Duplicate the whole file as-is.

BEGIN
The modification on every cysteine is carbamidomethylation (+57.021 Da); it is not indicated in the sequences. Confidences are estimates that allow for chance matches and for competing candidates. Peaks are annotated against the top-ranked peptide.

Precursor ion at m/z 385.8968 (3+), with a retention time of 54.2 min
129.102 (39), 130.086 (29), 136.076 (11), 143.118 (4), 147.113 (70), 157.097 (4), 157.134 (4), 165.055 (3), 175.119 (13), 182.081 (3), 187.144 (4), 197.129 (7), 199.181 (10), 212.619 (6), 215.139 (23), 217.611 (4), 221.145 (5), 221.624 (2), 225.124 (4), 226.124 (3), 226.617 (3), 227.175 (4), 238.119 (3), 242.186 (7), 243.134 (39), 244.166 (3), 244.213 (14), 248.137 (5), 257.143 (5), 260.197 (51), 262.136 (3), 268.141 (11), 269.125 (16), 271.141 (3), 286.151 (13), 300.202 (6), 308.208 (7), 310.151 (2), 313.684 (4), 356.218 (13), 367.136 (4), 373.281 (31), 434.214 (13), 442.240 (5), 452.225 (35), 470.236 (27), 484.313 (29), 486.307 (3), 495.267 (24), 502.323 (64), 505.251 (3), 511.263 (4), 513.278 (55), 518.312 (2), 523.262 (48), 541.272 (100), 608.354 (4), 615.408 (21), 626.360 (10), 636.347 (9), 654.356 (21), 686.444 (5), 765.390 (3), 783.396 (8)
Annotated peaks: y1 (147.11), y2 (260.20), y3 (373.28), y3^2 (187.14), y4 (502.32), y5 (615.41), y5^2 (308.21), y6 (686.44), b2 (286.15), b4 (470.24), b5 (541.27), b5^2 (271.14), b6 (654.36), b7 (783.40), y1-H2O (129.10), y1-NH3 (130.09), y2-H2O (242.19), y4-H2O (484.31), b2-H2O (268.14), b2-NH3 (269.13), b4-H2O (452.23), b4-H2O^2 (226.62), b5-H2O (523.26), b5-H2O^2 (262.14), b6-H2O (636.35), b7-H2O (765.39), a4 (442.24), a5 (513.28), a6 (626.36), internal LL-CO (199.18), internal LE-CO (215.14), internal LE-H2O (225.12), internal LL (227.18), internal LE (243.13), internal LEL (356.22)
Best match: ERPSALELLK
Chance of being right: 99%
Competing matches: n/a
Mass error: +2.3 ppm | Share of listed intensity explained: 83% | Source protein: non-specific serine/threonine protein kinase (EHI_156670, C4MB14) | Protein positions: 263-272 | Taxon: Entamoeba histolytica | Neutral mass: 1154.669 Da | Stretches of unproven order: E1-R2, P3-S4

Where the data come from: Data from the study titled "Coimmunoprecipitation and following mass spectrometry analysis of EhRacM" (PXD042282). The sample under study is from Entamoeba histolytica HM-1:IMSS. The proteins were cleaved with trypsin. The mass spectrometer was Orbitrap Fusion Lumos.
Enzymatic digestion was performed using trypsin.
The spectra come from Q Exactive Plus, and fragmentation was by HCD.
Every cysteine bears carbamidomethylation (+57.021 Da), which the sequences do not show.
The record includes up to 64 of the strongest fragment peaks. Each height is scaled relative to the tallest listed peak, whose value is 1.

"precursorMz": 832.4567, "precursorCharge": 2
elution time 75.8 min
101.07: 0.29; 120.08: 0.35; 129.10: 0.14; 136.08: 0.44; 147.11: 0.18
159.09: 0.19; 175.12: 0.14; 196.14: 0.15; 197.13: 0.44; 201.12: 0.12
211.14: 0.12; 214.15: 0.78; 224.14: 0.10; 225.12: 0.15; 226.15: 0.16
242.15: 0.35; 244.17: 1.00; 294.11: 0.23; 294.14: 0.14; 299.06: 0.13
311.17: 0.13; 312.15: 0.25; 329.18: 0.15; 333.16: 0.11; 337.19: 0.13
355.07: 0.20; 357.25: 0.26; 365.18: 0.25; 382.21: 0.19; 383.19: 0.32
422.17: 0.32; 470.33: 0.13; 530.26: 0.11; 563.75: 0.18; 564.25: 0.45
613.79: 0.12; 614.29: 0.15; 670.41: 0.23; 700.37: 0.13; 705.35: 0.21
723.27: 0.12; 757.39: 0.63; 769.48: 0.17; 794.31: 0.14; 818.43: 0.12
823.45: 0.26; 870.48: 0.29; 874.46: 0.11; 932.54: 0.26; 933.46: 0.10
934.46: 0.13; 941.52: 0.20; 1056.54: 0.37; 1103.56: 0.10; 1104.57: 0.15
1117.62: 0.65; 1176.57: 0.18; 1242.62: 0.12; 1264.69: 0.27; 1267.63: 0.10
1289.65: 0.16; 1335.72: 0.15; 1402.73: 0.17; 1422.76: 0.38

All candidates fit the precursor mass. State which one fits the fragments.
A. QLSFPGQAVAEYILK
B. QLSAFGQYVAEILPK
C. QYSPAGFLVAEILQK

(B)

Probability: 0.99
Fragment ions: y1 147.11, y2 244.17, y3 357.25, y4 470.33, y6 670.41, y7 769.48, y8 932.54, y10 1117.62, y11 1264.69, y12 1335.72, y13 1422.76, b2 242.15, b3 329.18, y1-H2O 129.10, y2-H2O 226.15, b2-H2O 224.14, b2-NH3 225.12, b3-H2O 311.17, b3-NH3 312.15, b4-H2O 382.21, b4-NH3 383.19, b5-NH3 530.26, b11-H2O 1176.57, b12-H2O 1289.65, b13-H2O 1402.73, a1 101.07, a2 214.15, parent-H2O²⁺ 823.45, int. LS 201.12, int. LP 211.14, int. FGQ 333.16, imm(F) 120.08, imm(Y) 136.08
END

The modification on every cysteine is carbamidomethylation (+57.021 Da); it is not indicated in the sequences. Confidences are estimates that allow for chance matches and for competing candidates. Peaks are annotated against the top-ranked peptide.

Precursor ion at m/z 385.8968 (3+), with a retention time of 54.2 min
129.102 (39), 130.086 (29), 136.076 (11), 143.118 (4), 147.113 (70), 157.097 (4), 157.134 (4), 165.055 (3), 175.119 (13), 182.081 (3), 187.144 (4), 197.129 (7), 199.181 (10), 212.619 (6), 215.139 (23), 217.611 (4), 221.145 (5), 221.624 (2), 225.124 (4), 226.124 (3), 226.617 (3), 227.175 (4), 238.119 (3), 242.186 (7), 243.134 (39), 244.166 (3), 244.213 (14), 248.137 (5), 257.143 (5), 260.197 (51), 262.136 (3), 268.141 (11), 269.125 (16), 271.141 (3), 286.151 (13), 300.202 (6), 308.208 (7), 310.151 (2), 313.684 (4), 356.218 (13), 367.136 (4), 373.281 (31), 434.214 (13), 442.240 (5), 452.225 (35), 470.236 (27), 484.313 (29), 486.307 (3), 495.267 (24), 502.323 (64), 505.251 (3), 511.263 (4), 513.278 (55), 518.312 (2), 523.262 (48), 541.272 (100), 608.354 (4), 615.408 (21), 626.360 (10), 636.347 (9), 654.356 (21), 686.444 (5), 765.390 (3), 783.396 (8)
Annotated peaks: y1 (147.11), y2 (260.20), y3 (373.28), y3^2 (187.14), y4 (502.32), y5 (615.41), y5^2 (308.21), y6 (686.44), b2 (286.15), b4 (470.24), b5 (541.27), b5^2 (271.14), b6 (654.36), b7 (783.40), y1-H2O (129.10), y1-NH3 (130.09), y2-H2O (242.19), y4-H2O (484.31), b2-H2O (268.14), b2-NH3 (269.13), b4-H2O (452.23), b4-H2O^2 (226.62), b5-H2O (523.26), b5-H2O^2 (262.14), b6-H2O (636.35), b7-H2O (765.39), a4 (442.24), a5 (513.28), a6 (626.36), internal LL-CO (199.18), internal LE-CO (215.14), internal LE-H2O (225.12), internal LL (227.18), internal LE (243.13), internal LEL (356.22)
Best match: ERPSALELLK
Chance of being right: 99%
Competing matches: n/a
Mass error: +2.3 ppm | Share of listed intensity explained: 83% | Source protein: non-specific serine/threonine protein kinase (EHI_156670, C4MB14) | Protein positions: 263-272 | Taxon: Entamoeba histolytica | Neutral mass: 1154.669 Da | Stretches of unproven order: E1-R2, P3-S4

Where the data come from: Data from the study titled "Coimmunoprecipitation and following mass spectrometry analysis of EhRacM" (PXD042282). The sample under study is from Entamoeba histolytica HM-1:IMSS. The proteins were cleaved with trypsin. The mass spectrometer was Orbitrap Fusion Lumos.
Enzymatic digestion was performed using trypsin.
The spectra come from Q Exactive Plus, and fragmentation was by HCD.
Every cysteine bears carbamidomethylation (+57.021 Da), which the sequences do not show.
The record includes up to 64 of the strongest fragment peaks. Each height is scaled relative to the tallest listed peak, whose value is 1.

"precursorMz": 832.4567, "precursorCharge": 2
elution time 75.8 min
101.07: 0.29; 120.08: 0.35; 129.10: 0.14; 136.08: 0.44; 147.11: 0.18
159.09: 0.19; 175.12: 0.14; 196.14: 0.15; 197.13: 0.44; 201.12: 0.12
211.14: 0.12; 214.15: 0.78; 224.14: 0.10; 225.12: 0.15; 226.15: 0.16
242.15: 0.35; 244.17: 1.00; 294.11: 0.23; 294.14: 0.14; 299.06: 0.13
311.17: 0.13; 312.15: 0.25; 329.18: 0.15; 333.16: 0.11; 337.19: 0.13
355.07: 0.20; 357.25: 0.26; 365.18: 0.25; 382.21: 0.19; 383.19: 0.32
422.17: 0.32; 470.33: 0.13; 530.26: 0.11; 563.75: 0.18; 564.25: 0.45
613.79: 0.12; 614.29: 0.15; 670.41: 0.23; 700.37: 0.13; 705.35: 0.21
723.27: 0.12; 757.39: 0.63; 769.48: 0.17; 794.31: 0.14; 818.43: 0.12
823.45: 0.26; 870.48: 0.29; 874.46: 0.11; 932.54: 0.26; 933.46: 0.10
934.46: 0.13; 941.52: 0.20; 1056.54: 0.37; 1103.56: 0.10; 1104.57: 0.15
1117.62: 0.65; 1176.57: 0.18; 1242.62: 0.12; 1264.69: 0.27; 1267.63: 0.10
1289.65: 0.16; 1335.72: 0.15; 1402.73: 0.17; 1422.76: 0.38

All candidates fit the precursor mass. State which one fits the fragments.
A. QLSFPGQAVAEYILK
B. QLSAFGQYVAEILPK
C. QYSPAGFLVAEILQK

(B)

Probability: 0.99
Fragment ions: y1 147.11, y2 244.17, y3 357.25, y4 470.33, y6 670.41, y7 769.48, y8 932.54, y10 1117.62, y11 1264.69, y12 1335.72, y13 1422.76, b2 242.15, b3 329.18, y1-H2O 129.10, y2-H2O 226.15, b2-H2O 224.14, b2-NH3 225.12, b3-H2O 311.17, b3-NH3 312.15, b4-H2O 382.21, b4-NH3 383.19, b5-NH3 530.26, b11-H2O 1176.57, b12-H2O 1289.65, b13-H2O 1402.73, a1 101.07, a2 214.15, parent-H2O²⁺ 823.45, int. LS 201.12, int. LP 211.14, int. FGQ 333.16, imm(F) 120.08, imm(Y) 136.08